If we try to assign an out-of-range value to an object of signed type, the result is unpredictable. It is undefined. The program might appear to work on the outside, or it might crash, or it might produce garbage values.

signed char c2 = 256;   // assuming 8-bit chars, the value of c2 is undefined

The compiler applies these same type of conversions when we use a value of one type where a value of other type is expected.

int i = 42;
if (i) // condition will evaluate as true
i = 0; 

If this value= 0, then the condition is false; all other (non-zero) values yield true. By the same concept, when we use a bool in an arithmetic expression, its value is always converted to either 0 or 1. As a result, using a bool in an arithmetic expression is usually almost surely incorrect.

Caution: Don't Mix Signed and Unsigned Types

Expressions that mix signed and unsigned can yield surprising and wrong results when the signed value is negative. As discussed above signed values are automatically converted to unsigned.

For example, in an arithmetic expression like

x* y

If x is -1 and y is 1, and if both x and y are int, then the value is, as expected, -1.

If x is int and y are unsigned, then the value of this expression depends on how many bits an integer has on the compiling machine. On our machine, this expression yields 4294967295.

Register Variables

Registers variables are faster to access compared to memory variables. So, variables which are frequently used in a C++ program can be put in registers using register keyword. The register keyword tells the compiler to store the given variable in a register. It's compiler's choice whether to put it in a register or not. Generally, compilers themselves do various optimizations which include putting some of the variables in the register. There is no limit on the number of register variables in a C++ program. But the compiler may not store the variable in a register. This is because register memory is very limited and is most generally used by the OS.

To define:

register int i;


Comments are the portions of the code ignored by the compiler. It allows the programmer to make notes in the relevant areas of the source code/program. Comments come either in block form or single lines. The program comments are explanatory statements. It can be included in the C++ code which helps anyone reading its source code. All programming languages allow some form of comments. C++ supports both single-line and multi-line comments.

  • Single-line comments are the ones which start with // and continue until the end of the line. If the last character in a comment line is a \ then the comment will continue in the next line.
  • Multi-line comments are the ones which start with /* and end with */.
/* This is a comment */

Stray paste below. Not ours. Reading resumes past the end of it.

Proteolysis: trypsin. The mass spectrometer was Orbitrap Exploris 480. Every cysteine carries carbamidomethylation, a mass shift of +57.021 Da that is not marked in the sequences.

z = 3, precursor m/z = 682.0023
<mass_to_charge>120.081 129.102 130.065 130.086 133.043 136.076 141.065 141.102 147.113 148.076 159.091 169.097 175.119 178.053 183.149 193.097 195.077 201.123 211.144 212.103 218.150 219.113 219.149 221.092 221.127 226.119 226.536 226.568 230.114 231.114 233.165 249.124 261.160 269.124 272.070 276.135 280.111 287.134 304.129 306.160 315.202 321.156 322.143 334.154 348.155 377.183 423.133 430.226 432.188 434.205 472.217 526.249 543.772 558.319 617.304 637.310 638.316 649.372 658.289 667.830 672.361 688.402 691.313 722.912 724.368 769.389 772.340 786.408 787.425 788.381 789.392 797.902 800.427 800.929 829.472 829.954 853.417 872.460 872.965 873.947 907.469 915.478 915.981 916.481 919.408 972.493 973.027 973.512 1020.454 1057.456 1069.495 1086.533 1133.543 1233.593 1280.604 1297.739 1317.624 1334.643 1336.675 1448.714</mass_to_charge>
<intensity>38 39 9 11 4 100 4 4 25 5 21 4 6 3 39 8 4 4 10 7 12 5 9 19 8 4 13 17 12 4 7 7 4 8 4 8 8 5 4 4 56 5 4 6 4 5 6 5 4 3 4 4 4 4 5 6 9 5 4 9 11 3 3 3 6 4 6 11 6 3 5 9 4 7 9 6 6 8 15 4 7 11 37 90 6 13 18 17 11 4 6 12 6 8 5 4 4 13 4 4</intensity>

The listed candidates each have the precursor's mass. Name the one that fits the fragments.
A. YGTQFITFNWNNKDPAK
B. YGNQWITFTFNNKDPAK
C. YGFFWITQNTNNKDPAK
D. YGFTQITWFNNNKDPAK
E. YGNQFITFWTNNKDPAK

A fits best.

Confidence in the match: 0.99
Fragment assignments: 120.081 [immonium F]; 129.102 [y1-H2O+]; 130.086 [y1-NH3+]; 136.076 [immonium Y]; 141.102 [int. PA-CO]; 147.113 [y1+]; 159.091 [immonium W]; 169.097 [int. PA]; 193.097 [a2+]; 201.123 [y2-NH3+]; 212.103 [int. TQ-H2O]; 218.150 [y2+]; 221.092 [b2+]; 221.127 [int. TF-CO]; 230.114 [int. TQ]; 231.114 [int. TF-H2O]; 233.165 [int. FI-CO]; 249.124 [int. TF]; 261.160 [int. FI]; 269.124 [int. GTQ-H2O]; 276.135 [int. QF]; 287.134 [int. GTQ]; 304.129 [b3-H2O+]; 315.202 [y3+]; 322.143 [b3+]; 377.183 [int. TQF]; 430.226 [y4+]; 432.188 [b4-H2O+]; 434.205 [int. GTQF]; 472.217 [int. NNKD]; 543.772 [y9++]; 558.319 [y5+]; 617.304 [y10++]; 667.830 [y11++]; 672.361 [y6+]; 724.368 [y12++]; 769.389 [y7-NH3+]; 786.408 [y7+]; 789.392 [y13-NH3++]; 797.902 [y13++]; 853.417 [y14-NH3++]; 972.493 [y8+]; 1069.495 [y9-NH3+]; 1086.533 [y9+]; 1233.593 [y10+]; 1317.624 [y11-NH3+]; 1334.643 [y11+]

/* C++ comments can  also 
* span multiple lines 

Escape Sequences

Some characters, such as backspace and control characters, have no visible image. Such characters are known as non-printable characters. Other characters (single and double quotation marks, question mark, and backslash) have special meaning in the many programming languages.

Our programs are not able to use any of these characters directly. Instead, we can use an escape sequence to represent such char. An escape sequence begins with a backslash.

The C++ programming language defines several escape sequences:

What does it do?




Vertical tab




Carriage return


Horizontal tab




Question mark




Alert (bell)


Double quote


Single quote


We use an escape sequence as if it were a single character:

cout << '\n';        // prints a newline
cout << "\tguru99!\n";   // prints a tab followed by "guru99!" and a newline 

We can also write generalized escape sequences \x followed by one or more hexadecimal digits. Or we use a \ followed by one, or two, or three octal digits. The generalized escape sequence represents the numeric value of the character. Some examples (assuming the Latin-1 char set):

\7 (bell)    \12 (newline)      \40 (blank)
\0 (null)    \115 ('M')         \x4d ('M') 

We can use pre-defined escape sequences, as we are using any other character.

cout << "Hi \x4dO\115!\n";  // prints Hi MOM! followed by a newline
cout << '\115' << '\n';     // prints M followed by a newline 


  • A C++ variable provides us with a named storage capability.
  • C++ variable types: int, double, char, float, string, bool, etc.
  • The contained (or nested) scope is referred to as an inner scope, and the containing scope is the outer scope.
  • A variable of one type can be converted into another. It is known as "Type Conversion."
  • Registers variables are faster to access compared to memory variables.
  • Comments are the portions of the code ignored by the compiler.
  • Some characters, such as backspace and control characters, have no visible image.